The Runner 180 Exhaust Test Continues

This test follows on from the article we ran in issue 175, as a way of clearing up some of the exhaust we couldn´t manage to test that first time around. Again the testing was done at Taffspeed Racing in Newport, on their same FXR 180, which hadn´t been touched since our last test, apart from the replacement of the rear pulley wich had been robbed to fit to a customer´s machine after his had broken.


Availability: Any V.E. Spares Stockist
Price: £125 Taffspeed Price


Availability: Scooter Innovation Parts (SIP), Germany
Price: 99DM (Approx £31)

Leo Vinci's Italian-made exhaust is designed as an affordable replacement for the original Piaggio system, but it comes without a downpipe. Since the original downpipe suffers very badly from rust, this does assume that it will still be worth bolting your Leo Vinci to. You should check that before buying any exhaust supplied without a downpipe. The construction is -like the original- very heavy, so it is important to make sure both exhaust bolts are fitted tightly if you don't want to risk snapping the mounting lugs off your casings. The Touring system actually looks quite nice with its re-styled heat shield, and is 'E'-marked. Despite that it was a little louder than standard and had a higher pitched note. In terms of power output, the Touring system is a little disappointing because it didn't quite match the output of the standard pipe, being around 0.5 - 0.9 hp down over most of the speed range. Even so it is the best of the non-expansion chamber exhausts that we have tested, and represents an affordable alternative to a 225 original system when the time comes around for a replacement.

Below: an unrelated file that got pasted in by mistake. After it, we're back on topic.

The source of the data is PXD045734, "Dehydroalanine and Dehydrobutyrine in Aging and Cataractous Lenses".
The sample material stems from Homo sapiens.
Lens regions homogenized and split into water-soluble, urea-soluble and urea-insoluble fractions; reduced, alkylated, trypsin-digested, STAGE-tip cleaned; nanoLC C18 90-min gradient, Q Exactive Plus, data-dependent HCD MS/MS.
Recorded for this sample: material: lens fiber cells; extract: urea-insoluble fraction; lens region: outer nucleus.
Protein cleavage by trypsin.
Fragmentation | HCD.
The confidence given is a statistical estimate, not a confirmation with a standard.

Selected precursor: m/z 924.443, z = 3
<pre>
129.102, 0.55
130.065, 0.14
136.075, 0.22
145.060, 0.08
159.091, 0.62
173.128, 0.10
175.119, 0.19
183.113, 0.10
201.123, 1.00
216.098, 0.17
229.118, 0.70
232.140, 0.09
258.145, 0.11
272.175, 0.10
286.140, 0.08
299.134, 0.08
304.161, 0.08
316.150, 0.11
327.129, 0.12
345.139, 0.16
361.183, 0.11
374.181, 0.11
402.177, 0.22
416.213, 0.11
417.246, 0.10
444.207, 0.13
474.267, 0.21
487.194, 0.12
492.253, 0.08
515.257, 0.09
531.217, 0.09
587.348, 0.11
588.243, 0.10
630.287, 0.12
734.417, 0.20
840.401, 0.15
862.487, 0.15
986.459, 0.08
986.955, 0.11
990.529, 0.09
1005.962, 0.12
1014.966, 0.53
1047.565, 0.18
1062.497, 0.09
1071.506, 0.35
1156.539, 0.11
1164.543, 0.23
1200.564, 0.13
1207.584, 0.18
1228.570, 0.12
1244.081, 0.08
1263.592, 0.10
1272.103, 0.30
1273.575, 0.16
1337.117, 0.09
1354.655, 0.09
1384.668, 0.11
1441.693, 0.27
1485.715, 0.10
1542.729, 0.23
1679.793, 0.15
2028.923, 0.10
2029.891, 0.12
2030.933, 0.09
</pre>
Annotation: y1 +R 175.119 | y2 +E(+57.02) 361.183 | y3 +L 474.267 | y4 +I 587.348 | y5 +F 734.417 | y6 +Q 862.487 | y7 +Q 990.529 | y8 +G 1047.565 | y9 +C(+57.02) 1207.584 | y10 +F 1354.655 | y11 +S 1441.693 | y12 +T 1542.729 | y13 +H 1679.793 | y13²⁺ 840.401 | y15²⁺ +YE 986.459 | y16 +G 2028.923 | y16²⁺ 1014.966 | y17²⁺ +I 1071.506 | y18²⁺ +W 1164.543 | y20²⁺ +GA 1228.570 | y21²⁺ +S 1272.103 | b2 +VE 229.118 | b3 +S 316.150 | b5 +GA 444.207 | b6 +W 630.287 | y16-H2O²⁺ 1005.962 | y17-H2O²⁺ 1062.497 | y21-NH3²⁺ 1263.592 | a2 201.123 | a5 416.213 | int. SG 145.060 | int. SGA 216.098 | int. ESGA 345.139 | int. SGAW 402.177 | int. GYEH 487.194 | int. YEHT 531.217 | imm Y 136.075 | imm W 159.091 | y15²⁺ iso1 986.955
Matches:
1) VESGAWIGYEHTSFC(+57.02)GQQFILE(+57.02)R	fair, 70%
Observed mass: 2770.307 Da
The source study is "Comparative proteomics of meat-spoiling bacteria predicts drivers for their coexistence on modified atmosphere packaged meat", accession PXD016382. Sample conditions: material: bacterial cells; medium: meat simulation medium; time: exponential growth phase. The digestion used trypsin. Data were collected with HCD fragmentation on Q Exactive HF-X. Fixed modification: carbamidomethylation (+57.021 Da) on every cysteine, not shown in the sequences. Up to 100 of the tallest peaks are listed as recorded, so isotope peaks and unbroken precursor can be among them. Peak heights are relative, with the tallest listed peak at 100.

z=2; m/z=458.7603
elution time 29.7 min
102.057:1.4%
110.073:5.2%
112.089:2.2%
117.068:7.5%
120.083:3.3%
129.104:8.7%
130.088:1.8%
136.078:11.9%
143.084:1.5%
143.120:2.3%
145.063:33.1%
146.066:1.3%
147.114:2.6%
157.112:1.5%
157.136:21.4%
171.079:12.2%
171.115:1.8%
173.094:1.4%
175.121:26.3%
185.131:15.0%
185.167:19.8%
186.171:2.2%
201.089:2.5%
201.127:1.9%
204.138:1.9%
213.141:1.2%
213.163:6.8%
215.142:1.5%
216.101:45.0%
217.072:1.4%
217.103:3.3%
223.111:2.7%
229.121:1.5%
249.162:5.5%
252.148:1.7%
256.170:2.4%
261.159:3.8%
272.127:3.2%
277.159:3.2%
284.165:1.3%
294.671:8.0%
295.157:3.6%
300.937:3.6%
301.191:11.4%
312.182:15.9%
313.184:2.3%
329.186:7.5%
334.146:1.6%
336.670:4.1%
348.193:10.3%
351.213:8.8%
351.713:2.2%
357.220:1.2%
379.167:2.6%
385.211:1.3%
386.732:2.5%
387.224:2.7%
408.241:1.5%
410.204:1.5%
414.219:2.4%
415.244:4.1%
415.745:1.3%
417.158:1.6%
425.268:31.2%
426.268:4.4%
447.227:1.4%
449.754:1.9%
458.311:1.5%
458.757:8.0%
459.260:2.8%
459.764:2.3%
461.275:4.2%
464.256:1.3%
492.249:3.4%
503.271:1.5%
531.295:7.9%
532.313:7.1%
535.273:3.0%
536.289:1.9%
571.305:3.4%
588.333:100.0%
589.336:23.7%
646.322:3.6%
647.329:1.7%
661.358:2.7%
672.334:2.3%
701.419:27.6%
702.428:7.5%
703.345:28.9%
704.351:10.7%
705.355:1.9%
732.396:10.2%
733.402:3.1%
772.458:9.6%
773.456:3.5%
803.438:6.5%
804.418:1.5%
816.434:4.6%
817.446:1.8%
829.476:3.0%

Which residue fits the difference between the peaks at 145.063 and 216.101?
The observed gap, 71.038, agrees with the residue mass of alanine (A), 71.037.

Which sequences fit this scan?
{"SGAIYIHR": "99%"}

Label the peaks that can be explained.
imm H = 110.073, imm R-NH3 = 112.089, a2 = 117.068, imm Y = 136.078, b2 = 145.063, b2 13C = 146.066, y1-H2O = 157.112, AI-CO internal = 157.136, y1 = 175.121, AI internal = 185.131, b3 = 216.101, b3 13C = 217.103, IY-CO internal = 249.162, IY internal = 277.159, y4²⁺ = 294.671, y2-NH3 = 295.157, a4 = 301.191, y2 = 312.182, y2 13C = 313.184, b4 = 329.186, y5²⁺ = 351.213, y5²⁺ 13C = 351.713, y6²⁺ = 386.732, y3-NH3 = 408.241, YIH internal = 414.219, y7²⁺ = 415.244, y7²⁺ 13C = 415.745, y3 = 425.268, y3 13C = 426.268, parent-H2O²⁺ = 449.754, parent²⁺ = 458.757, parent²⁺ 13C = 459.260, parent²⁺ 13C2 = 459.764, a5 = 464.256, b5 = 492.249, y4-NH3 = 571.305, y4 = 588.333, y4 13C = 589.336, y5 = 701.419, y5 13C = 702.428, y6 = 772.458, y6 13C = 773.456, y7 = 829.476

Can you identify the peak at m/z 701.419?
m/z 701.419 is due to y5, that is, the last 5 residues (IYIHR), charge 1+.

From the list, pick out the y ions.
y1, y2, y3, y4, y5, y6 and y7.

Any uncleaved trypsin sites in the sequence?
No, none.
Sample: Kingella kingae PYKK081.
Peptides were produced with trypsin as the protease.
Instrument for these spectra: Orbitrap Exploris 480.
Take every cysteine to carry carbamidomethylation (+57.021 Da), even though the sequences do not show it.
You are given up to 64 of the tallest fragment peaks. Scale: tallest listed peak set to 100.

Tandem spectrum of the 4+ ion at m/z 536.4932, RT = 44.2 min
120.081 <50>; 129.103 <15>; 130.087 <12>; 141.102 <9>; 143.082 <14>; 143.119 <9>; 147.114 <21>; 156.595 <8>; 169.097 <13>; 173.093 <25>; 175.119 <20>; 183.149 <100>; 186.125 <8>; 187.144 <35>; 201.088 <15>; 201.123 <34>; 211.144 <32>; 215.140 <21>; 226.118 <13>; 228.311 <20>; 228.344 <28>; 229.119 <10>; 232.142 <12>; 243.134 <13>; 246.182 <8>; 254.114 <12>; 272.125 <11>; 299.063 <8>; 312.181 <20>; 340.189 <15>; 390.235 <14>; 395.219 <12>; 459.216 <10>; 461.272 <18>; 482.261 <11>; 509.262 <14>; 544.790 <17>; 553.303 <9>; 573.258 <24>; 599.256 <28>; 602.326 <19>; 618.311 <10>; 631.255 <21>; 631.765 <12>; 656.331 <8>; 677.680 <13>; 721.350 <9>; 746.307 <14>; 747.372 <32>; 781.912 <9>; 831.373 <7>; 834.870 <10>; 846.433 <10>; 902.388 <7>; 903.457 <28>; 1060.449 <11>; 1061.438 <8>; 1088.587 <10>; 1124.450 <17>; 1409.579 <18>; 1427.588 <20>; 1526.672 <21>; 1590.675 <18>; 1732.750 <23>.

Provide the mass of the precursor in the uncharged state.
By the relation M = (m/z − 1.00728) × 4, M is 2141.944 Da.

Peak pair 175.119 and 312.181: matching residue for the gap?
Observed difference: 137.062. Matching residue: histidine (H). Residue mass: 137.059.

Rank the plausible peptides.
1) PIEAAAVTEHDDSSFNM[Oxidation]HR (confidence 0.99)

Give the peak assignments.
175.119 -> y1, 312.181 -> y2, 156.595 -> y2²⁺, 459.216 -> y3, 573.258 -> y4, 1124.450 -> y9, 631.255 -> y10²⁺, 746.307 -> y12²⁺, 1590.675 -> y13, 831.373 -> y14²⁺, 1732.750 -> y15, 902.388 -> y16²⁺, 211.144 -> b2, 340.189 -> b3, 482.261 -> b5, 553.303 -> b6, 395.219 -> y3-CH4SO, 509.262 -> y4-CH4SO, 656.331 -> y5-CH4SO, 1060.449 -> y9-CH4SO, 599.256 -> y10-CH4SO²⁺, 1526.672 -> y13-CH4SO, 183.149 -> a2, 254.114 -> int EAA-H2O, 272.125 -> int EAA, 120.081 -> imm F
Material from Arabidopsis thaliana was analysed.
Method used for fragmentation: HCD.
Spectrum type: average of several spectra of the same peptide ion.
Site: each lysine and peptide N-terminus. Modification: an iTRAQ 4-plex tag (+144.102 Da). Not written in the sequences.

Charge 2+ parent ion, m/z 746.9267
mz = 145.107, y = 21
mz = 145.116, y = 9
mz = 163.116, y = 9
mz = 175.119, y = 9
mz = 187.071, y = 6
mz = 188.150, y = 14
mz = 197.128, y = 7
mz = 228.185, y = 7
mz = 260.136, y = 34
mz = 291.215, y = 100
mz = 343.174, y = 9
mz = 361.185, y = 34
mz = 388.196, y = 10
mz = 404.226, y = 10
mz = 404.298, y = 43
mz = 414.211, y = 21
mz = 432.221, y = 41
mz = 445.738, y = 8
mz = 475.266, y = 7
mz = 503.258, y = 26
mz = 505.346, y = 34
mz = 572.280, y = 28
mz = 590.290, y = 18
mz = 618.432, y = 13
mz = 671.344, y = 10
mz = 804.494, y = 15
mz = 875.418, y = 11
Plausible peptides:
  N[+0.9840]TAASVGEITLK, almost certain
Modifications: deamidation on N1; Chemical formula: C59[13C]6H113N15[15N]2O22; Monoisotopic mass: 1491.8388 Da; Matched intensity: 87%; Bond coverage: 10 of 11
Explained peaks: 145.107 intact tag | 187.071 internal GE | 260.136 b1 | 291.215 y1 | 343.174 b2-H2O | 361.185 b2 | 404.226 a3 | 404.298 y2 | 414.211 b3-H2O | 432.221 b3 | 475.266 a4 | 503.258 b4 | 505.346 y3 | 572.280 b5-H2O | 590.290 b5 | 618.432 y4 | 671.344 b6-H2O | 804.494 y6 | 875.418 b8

We thought it was worth testing SIP's new stainless steel exhaust downpipe for the standard exhaust particularly since they claim it can raise your power output by up to 1 hp. The prototype downpipe we were supplied was a good fit, and has the obvious advantage that it won't rust - for which alone it seems worth the cost. Internally it uses the same larger bore pipe down it's full length whereas the Piaggio part has a narrower bore for the first two inches before opening out to the diameter of the SIP pipe for its remaining length. On the dyno it gave exactly the opposite of the predicted effect, and actually knocked up to 0.6 hp off the engine's power output. Oh dear. With hindesight it is naive to think that you could gain power on a standard 180 just by using a big-bore downpipe. If it were that easy, why wouldn't Piaggio have done it themselves? When we checked back to the graph SIP provided to show their findings, the engine shown makes less than 10 h p a t the rear w heel, and must therefore be a 125cc of some sort. This downpipe could feasibly improve the output of 125, but it does on a 180.

Leo Vinci´s Touring exhaust is a cheap
replacement for the original but saps
alittle power compared to standard.
SIP´s stainless steel replacement
downpipe won´t rust, but it doesn´t
work as well as the original on a 180 either.